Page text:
HK$25b limit set for revised arts hub plan
New proposals for West Kowloon project to be unveiled next week
A maximum of HK$25 billion in public money - most of which the government will get back - will be involved in the revised plan for the West Kowloon Cultural District, tipped to be presided over by former chief secretary Rafael Hui Si-yan.
Details of the proposal will be unveiled in a consultation document to be launched by Chief Secretary Henry Tang Ying-yen and Secretary for Home Affairs Tsang Tak-sing next week. It will be overseen by a new authority, which Mr Hui is expected to chair.
The government will brief members of the consultative committee on the West Kowloon project tomorrow and legislators on Wednesday before making the document public.
Government sources said the paper would state as one of the principles for the development that the project should be financially self-sustaining. Others include that it should be developed phase by phase and that the government should handle the land auction and the cultural project separately. The paper will also spell out how the new authority will operate.
Permanent Secretary for Home Affairs Carrie Yau Tsang Ka-lai said she hoped the project would win majority support from the public and legislators. She said it would provide diversified cultural activities to the public and tourists and boost the city's cultural development.
The launch of the consultation marks a fresh start for the arts hub, which was first put forward in September 2003 but was shelved last year - after three consortiums had been short-listed - amid fierce opposition to one developer being awarded the entire project.
Sources familiar with the project said that under the latest financial assessment, the government would need to make a one-off capital injection of HK$25 billion into the new authority and expected to get back about HK$20 billion from land sales.
The sources said a financial affairs advisory group under the consultative committee had revised its assessment of the likely land auction proceeds and concluded there would be a shortfall of about HK$9 billion for building the cultural facilities in the original plan.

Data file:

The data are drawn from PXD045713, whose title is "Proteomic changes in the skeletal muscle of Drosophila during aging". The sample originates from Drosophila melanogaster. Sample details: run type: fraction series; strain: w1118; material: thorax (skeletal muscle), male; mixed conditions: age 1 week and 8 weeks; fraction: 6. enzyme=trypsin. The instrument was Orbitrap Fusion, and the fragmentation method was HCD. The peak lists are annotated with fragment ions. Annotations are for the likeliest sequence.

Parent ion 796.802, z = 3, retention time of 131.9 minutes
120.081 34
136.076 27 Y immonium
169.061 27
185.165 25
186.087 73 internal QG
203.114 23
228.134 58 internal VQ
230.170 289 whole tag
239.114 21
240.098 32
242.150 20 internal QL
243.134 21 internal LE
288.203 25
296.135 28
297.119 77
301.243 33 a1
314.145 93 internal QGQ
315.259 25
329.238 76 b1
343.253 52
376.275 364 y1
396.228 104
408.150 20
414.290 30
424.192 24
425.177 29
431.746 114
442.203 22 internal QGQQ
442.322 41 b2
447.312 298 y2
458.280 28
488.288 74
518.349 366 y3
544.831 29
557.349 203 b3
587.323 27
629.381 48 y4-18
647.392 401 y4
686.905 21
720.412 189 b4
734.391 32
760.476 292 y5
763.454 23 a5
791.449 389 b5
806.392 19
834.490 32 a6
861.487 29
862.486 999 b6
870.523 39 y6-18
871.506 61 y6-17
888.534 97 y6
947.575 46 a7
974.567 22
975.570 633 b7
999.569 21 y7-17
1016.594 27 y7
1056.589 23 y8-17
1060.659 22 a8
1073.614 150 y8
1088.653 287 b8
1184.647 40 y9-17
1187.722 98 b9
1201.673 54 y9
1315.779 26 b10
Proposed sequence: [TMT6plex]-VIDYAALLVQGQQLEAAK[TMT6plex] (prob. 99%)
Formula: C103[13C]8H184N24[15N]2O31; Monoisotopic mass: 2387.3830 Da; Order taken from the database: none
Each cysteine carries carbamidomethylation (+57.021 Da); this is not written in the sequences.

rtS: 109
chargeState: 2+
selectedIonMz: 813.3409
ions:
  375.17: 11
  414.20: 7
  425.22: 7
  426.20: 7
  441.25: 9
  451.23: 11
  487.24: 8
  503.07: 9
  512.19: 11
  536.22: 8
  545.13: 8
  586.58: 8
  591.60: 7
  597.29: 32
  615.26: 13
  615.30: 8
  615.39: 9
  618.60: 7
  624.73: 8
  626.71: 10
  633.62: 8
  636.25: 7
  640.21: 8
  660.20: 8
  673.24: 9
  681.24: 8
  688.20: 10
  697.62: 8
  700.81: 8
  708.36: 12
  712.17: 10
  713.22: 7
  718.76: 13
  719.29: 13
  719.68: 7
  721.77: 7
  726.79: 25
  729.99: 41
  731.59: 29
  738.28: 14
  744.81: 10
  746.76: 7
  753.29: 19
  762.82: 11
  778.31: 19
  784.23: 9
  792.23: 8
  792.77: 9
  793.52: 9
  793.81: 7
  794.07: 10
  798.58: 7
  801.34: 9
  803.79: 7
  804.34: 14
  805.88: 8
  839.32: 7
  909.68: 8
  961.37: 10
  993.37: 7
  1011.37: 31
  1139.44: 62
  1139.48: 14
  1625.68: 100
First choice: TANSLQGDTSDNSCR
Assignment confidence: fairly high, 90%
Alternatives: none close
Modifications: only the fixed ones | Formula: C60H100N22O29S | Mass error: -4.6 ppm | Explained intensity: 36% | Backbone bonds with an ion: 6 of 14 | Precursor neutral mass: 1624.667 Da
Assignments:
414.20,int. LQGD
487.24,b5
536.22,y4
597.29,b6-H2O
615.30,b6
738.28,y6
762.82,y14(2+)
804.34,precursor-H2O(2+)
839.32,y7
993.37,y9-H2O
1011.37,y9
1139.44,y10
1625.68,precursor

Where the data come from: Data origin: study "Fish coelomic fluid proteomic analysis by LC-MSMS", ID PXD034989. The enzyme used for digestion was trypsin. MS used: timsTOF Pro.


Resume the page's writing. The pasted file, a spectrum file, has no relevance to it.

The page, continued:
It had therefore suggested cutting the scale of 'non-core' parts of the cultural venues, without affecting their function or capacity.
A government source said that under the revised proposal the authority would be financially sustained by income from the rent of shopping malls, entertainment venues and cultural activities.
Half of the 40-hectare reclamation is set aside for commercial use and 20 per cent for residential development.
The cultural facilities to be built include 15 performance venues, an exhibition centre and an 'M+' museum, a new type of cultural institution for visual culture.
As the provisional authority will handle about HK$25 billion in public money and deal with the city's cultural development, a source said Mr Hui, as former chief secretary and incumbent adviser of the Hong Kong Arts Festival, was a good candidate for chairman. Mr Hui, who oversaw the project as chief secretary and chaired the consultative committee, has stepped down from his official posts since the new administration began operations in July.
The source said the chairman would have to be impartial, acceptable to the government and have a good knowledge of cultural issues.
The government expects the provisional authority to be set up in the second half of next year if the legislative procedures go smoothly and are completed before summer.